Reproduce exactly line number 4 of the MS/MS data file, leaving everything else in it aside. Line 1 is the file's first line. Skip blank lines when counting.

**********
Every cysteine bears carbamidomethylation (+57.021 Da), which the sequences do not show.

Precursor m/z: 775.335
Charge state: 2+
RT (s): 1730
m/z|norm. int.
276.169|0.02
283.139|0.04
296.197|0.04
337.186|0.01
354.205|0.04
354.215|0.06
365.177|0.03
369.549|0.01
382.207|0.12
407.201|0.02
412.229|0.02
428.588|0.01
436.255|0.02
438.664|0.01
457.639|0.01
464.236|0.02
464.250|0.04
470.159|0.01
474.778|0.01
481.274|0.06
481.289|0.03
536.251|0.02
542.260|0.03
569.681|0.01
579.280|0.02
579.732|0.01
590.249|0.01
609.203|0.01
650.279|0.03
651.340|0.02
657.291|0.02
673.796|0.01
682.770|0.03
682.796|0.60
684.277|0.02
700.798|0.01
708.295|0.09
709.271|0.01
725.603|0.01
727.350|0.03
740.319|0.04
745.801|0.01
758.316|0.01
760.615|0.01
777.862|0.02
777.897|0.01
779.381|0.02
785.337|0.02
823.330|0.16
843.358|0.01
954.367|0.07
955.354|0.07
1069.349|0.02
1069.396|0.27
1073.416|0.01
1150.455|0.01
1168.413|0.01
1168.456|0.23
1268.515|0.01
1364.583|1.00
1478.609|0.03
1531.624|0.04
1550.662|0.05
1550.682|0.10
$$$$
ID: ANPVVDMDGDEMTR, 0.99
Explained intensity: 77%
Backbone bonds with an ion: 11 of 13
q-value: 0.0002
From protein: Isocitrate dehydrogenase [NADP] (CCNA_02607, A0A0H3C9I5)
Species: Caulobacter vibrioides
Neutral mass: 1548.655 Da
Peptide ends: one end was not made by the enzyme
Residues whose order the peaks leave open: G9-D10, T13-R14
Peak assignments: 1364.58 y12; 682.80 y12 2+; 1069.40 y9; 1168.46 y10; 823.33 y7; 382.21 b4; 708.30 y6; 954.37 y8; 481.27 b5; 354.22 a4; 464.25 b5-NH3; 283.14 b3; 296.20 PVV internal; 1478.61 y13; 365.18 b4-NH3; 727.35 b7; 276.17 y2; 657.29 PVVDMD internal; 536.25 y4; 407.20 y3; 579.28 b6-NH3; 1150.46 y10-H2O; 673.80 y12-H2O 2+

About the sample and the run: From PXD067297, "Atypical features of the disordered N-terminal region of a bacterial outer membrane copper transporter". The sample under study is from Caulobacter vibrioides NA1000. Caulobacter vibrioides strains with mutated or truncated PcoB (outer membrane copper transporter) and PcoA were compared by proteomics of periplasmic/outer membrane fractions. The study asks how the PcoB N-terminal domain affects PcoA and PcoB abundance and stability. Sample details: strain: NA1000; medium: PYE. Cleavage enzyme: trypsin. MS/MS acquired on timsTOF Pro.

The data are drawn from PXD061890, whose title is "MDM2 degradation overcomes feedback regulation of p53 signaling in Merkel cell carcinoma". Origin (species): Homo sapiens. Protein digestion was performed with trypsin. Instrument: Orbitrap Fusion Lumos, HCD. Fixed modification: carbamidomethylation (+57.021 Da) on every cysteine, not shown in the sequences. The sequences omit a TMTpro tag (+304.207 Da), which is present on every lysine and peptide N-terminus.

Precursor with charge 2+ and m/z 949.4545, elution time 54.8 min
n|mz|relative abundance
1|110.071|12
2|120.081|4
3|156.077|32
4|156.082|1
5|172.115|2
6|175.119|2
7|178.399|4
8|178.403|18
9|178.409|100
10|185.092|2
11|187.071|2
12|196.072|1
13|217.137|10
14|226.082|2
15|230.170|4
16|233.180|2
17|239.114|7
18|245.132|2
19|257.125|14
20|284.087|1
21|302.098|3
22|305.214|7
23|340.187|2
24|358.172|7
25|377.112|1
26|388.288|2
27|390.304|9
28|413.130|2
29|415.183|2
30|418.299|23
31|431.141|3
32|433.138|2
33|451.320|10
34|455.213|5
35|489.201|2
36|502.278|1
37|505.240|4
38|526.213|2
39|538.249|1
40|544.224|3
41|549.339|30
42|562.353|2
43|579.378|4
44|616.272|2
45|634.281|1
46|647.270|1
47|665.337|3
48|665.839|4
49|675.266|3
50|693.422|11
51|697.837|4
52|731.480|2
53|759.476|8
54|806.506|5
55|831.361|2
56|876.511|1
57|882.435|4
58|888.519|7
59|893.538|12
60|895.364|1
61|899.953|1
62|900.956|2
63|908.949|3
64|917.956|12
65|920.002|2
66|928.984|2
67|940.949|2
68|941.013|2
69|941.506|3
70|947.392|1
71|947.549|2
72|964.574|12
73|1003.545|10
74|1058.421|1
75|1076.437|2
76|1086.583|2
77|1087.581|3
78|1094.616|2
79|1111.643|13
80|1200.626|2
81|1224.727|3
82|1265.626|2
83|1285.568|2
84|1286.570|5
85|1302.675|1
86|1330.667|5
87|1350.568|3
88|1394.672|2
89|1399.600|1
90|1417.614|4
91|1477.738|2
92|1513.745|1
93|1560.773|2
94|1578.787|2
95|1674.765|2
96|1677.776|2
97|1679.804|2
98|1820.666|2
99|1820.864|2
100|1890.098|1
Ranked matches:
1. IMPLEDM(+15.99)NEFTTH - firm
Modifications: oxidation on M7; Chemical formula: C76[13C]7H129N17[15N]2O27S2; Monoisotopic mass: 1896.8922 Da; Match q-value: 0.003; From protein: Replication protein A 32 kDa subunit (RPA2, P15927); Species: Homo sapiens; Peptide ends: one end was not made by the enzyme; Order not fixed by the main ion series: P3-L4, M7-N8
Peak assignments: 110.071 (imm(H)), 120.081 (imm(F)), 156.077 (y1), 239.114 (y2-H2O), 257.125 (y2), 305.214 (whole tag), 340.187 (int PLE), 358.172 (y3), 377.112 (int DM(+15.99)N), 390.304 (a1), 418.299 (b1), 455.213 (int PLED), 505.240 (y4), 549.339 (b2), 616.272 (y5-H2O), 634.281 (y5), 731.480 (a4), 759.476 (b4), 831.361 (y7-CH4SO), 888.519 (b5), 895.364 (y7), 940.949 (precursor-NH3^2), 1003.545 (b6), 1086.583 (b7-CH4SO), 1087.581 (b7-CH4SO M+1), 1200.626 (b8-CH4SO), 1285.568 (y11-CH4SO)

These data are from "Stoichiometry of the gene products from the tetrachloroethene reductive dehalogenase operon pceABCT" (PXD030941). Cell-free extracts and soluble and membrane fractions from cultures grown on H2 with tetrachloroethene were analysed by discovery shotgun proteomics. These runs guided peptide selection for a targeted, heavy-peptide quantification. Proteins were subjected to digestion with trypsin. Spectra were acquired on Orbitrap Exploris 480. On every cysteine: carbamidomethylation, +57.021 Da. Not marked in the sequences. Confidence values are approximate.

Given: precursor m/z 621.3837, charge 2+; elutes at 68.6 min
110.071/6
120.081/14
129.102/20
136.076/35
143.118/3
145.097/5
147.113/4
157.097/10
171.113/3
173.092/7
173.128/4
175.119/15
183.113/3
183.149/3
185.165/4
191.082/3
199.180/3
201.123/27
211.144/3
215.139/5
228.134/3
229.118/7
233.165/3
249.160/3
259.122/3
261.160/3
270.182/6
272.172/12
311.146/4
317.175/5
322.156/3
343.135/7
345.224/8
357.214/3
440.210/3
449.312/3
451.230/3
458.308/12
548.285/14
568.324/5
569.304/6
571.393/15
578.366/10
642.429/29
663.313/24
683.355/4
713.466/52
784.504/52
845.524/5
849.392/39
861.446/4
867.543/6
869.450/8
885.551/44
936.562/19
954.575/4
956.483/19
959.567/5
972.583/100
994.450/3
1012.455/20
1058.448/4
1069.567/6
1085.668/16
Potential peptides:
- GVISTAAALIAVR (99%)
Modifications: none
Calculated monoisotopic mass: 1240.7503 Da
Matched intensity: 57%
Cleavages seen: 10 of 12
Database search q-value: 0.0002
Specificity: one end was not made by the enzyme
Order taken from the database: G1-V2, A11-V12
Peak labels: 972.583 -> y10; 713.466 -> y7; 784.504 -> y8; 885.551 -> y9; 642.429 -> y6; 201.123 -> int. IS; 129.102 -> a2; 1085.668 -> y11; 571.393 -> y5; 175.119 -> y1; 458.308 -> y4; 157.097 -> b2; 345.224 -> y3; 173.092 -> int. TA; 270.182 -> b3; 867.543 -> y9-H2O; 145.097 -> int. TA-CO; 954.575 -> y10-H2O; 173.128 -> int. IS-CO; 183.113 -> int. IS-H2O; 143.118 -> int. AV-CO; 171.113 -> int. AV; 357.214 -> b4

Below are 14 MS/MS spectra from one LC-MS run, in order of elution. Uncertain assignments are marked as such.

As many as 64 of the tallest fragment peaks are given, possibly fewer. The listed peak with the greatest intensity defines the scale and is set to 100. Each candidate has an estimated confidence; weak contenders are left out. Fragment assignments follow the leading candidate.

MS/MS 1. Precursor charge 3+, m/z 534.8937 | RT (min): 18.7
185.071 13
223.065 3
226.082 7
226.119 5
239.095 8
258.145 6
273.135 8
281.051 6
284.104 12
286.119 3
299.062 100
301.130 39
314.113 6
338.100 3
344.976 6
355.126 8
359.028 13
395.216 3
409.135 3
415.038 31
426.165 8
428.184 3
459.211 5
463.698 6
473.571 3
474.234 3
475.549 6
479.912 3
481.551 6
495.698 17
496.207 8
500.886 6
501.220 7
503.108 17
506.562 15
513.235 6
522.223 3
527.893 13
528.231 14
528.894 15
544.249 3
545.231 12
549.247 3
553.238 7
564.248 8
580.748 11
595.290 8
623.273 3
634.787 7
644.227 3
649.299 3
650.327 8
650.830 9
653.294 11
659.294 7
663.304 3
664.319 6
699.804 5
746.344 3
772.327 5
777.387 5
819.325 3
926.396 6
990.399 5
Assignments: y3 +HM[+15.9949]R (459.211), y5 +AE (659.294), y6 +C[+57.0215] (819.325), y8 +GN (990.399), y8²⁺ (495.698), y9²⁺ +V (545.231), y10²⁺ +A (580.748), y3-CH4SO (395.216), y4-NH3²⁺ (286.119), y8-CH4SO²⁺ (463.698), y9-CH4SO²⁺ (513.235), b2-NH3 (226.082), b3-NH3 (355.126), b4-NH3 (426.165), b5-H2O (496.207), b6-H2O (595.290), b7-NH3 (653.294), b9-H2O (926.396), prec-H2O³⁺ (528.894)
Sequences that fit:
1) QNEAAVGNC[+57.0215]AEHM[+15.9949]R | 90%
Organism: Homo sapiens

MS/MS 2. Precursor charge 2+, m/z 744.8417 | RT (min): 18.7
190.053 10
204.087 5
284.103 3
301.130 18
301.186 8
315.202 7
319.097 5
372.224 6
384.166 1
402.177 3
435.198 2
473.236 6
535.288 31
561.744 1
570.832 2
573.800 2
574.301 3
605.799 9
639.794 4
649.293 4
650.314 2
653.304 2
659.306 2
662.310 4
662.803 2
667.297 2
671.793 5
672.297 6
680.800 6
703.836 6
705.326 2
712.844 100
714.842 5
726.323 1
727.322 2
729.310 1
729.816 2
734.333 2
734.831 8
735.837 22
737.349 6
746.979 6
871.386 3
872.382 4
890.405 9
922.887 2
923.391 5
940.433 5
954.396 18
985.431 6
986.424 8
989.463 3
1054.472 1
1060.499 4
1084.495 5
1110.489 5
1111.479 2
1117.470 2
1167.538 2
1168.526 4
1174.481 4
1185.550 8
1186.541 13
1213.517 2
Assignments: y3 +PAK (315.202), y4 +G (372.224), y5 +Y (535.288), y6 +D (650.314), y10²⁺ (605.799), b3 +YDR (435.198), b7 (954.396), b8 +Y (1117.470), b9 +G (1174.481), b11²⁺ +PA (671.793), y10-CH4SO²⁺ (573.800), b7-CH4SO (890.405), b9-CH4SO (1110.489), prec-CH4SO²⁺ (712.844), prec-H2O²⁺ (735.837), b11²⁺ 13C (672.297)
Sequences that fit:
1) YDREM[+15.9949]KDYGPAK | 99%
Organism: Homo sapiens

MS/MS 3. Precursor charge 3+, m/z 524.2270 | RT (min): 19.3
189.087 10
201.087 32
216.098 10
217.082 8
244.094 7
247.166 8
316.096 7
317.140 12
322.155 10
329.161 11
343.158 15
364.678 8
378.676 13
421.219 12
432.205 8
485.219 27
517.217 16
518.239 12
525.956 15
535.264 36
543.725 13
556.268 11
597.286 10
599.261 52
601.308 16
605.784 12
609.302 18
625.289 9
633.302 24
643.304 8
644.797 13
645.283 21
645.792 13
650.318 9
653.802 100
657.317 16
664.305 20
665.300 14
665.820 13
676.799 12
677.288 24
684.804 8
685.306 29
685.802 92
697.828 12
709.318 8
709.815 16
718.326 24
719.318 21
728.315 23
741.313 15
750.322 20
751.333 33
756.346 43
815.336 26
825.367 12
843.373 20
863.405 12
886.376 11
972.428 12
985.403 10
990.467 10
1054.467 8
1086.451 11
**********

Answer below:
RT (s): 1730